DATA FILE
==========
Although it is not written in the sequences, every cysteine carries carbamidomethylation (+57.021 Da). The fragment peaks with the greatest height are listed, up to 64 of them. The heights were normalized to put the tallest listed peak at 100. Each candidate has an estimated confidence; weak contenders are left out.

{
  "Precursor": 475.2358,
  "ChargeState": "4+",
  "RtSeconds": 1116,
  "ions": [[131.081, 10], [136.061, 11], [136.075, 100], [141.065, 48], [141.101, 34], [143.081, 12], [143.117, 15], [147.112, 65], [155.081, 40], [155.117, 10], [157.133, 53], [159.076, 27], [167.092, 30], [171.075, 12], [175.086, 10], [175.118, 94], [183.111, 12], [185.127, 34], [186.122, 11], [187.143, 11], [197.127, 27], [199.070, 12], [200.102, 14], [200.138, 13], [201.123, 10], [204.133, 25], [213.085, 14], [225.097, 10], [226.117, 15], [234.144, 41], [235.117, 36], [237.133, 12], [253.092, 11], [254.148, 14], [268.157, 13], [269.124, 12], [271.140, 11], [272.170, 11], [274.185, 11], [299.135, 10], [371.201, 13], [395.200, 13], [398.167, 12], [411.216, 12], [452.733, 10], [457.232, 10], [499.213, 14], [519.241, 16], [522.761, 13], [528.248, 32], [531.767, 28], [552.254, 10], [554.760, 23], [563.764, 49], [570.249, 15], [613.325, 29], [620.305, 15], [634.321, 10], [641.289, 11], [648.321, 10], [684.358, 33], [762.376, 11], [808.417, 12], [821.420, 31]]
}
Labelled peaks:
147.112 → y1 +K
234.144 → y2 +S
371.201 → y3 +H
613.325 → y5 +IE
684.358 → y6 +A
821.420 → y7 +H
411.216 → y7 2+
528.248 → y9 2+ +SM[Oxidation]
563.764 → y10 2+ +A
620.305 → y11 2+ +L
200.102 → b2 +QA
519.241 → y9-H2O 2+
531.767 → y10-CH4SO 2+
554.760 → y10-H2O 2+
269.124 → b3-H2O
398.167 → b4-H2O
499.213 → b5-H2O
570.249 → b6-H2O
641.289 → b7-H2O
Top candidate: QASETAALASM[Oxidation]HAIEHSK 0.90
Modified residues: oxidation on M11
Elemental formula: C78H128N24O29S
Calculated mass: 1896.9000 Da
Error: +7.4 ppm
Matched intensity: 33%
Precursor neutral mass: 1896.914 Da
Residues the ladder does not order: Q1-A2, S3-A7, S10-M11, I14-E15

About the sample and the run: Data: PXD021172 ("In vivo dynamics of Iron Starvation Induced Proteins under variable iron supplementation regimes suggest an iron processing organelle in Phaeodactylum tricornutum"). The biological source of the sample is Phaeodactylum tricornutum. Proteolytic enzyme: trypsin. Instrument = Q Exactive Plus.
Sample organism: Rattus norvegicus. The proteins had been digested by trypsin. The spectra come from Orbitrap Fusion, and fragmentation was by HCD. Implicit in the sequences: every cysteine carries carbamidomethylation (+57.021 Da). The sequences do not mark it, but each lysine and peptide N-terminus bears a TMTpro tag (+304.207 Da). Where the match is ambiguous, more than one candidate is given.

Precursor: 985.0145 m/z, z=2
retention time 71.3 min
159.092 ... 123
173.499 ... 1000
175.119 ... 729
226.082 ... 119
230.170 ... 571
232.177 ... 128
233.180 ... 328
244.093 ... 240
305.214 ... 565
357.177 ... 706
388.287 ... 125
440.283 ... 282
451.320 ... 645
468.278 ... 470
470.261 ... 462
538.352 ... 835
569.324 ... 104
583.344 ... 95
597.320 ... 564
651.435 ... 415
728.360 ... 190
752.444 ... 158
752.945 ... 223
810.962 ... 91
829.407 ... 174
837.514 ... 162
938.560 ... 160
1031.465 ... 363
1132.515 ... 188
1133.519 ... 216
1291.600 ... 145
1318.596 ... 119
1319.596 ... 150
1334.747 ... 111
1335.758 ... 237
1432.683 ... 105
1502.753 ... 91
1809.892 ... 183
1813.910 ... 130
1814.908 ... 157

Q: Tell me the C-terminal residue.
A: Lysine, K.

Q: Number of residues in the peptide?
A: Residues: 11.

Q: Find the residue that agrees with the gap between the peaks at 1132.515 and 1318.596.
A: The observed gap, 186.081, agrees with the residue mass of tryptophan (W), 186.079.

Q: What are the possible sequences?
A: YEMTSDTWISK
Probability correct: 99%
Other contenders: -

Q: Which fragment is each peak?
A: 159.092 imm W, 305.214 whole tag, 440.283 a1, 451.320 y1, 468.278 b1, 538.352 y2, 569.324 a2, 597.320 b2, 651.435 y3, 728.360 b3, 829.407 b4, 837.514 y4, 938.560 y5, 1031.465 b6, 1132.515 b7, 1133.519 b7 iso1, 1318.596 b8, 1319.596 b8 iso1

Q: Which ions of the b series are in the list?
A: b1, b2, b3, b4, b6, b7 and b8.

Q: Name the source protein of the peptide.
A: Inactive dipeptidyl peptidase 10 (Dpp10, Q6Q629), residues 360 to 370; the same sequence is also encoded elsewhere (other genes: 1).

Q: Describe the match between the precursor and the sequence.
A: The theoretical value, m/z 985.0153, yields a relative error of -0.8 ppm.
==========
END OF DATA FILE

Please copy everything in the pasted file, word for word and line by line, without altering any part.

Although it is not written in the sequences, every cysteine carries carbamidomethylation (+57.021 Da). The fragment peaks with the greatest height are listed, up to 64 of them. The heights were normalized to put the tallest listed peak at 100. Each candidate has an estimated confidence; weak contenders are left out.

{
  "Precursor": 475.2358,
  "ChargeState": "4+",
  "RtSeconds": 1116,
  "ions": [[131.081, 10], [136.061, 11], [136.075, 100], [141.065, 48], [141.101, 34], [143.081, 12], [143.117, 15], [147.112, 65], [155.081, 40], [155.117, 10], [157.133, 53], [159.076, 27], [167.092, 30], [171.075, 12], [175.086, 10], [175.118, 94], [183.111, 12], [185.127, 34], [186.122, 11], [187.143, 11], [197.127, 27], [199.070, 12], [200.102, 14], [200.138, 13], [201.123, 10], [204.133, 25], [213.085, 14], [225.097, 10], [226.117, 15], [234.144, 41], [235.117, 36], [237.133, 12], [253.092, 11], [254.148, 14], [268.157, 13], [269.124, 12], [271.140, 11], [272.170, 11], [274.185, 11], [299.135, 10], [371.201, 13], [395.200, 13], [398.167, 12], [411.216, 12], [452.733, 10], [457.232, 10], [499.213, 14], [519.241, 16], [522.761, 13], [528.248, 32], [531.767, 28], [552.254, 10], [554.760, 23], [563.764, 49], [570.249, 15], [613.325, 29], [620.305, 15], [634.321, 10], [641.289, 11], [648.321, 10], [684.358, 33], [762.376, 11], [808.417, 12], [821.420, 31]]
}
Labelled peaks:
147.112 → y1 +K
234.144 → y2 +S
371.201 → y3 +H
613.325 → y5 +IE
684.358 → y6 +A
821.420 → y7 +H
411.216 → y7 2+
528.248 → y9 2+ +SM[Oxidation]
563.764 → y10 2+ +A
620.305 → y11 2+ +L
200.102 → b2 +QA
519.241 → y9-H2O 2+
531.767 → y10-CH4SO 2+
554.760 → y10-H2O 2+
269.124 → b3-H2O
398.167 → b4-H2O
499.213 → b5-H2O
570.249 → b6-H2O
641.289 → b7-H2O
Top candidate: QASETAALASM[Oxidation]HAIEHSK 0.90
Modified residues: oxidation on M11
Elemental formula: C78H128N24O29S
Calculated mass: 1896.9000 Da
Error: +7.4 ppm
Matched intensity: 33%
Precursor neutral mass: 1896.914 Da
Residues the ladder does not order: Q1-A2, S3-A7, S10-M11, I14-E15

About the sample and the run: Data: PXD021172 ("In vivo dynamics of Iron Starvation Induced Proteins under variable iron supplementation regimes suggest an iron processing organelle in Phaeodactylum tricornutum"). The biological source of the sample is Phaeodactylum tricornutum. Proteolytic enzyme: trypsin. Instrument = Q Exactive Plus.
Sample organism: Rattus norvegicus. The proteins had been digested by trypsin. The spectra come from Orbitrap Fusion, and fragmentation was by HCD. Implicit in the sequences: every cysteine carries carbamidomethylation (+57.021 Da). The sequences do not mark it, but each lysine and peptide N-terminus bears a TMTpro tag (+304.207 Da). Where the match is ambiguous, more than one candidate is given.

Precursor: 985.0145 m/z, z=2
retention time 71.3 min
159.092 ... 123
173.499 ... 1000
175.119 ... 729
226.082 ... 119
230.170 ... 571
232.177 ... 128
233.180 ... 328
244.093 ... 240
305.214 ... 565
357.177 ... 706
388.287 ... 125
440.283 ... 282
451.320 ... 645
468.278 ... 470
470.261 ... 462
538.352 ... 835
569.324 ... 104
583.344 ... 95
597.320 ... 564
651.435 ... 415
728.360 ... 190
752.444 ... 158
752.945 ... 223
810.962 ... 91
829.407 ... 174
837.514 ... 162
938.560 ... 160
1031.465 ... 363
1132.515 ... 188
1133.519 ... 216
1291.600 ... 145
1318.596 ... 119
1319.596 ... 150
1334.747 ... 111
1335.758 ... 237
1432.683 ... 105
1502.753 ... 91
1809.892 ... 183
1813.910 ... 130
1814.908 ... 157

Q: Tell me the C-terminal residue.
A: Lysine, K.

Q: Number of residues in the peptide?
A: Residues: 11.

Q: Find the residue that agrees with the gap between the peaks at 1132.515 and 1318.596.
A: The observed gap, 186.081, agrees with the residue mass of tryptophan (W), 186.079.

Q: What are the possible sequences?
A: YEMTSDTWISK
Probability correct: 99%
Other contenders: -

Q: Which fragment is each peak?
A: 159.092 imm W, 305.214 whole tag, 440.283 a1, 451.320 y1, 468.278 b1, 538.352 y2, 569.324 a2, 597.320 b2, 651.435 y3, 728.360 b3, 829.407 b4, 837.514 y4, 938.560 y5, 1031.465 b6, 1132.515 b7, 1133.519 b7 iso1, 1318.596 b8, 1319.596 b8 iso1

Q: Which ions of the b series are in the list?
A: b1, b2, b3, b4, b6, b7 and b8.

Q: Name the source protein of the peptide.
A: Inactive dipeptidyl peptidase 10 (Dpp10, Q6Q629), residues 360 to 370; the same sequence is also encoded elsewhere (other genes: 1).

Q: Describe the match between the precursor and the sequence.
A: The theoretical value, m/z 985.0153, yields a relative error of -0.8 ppm.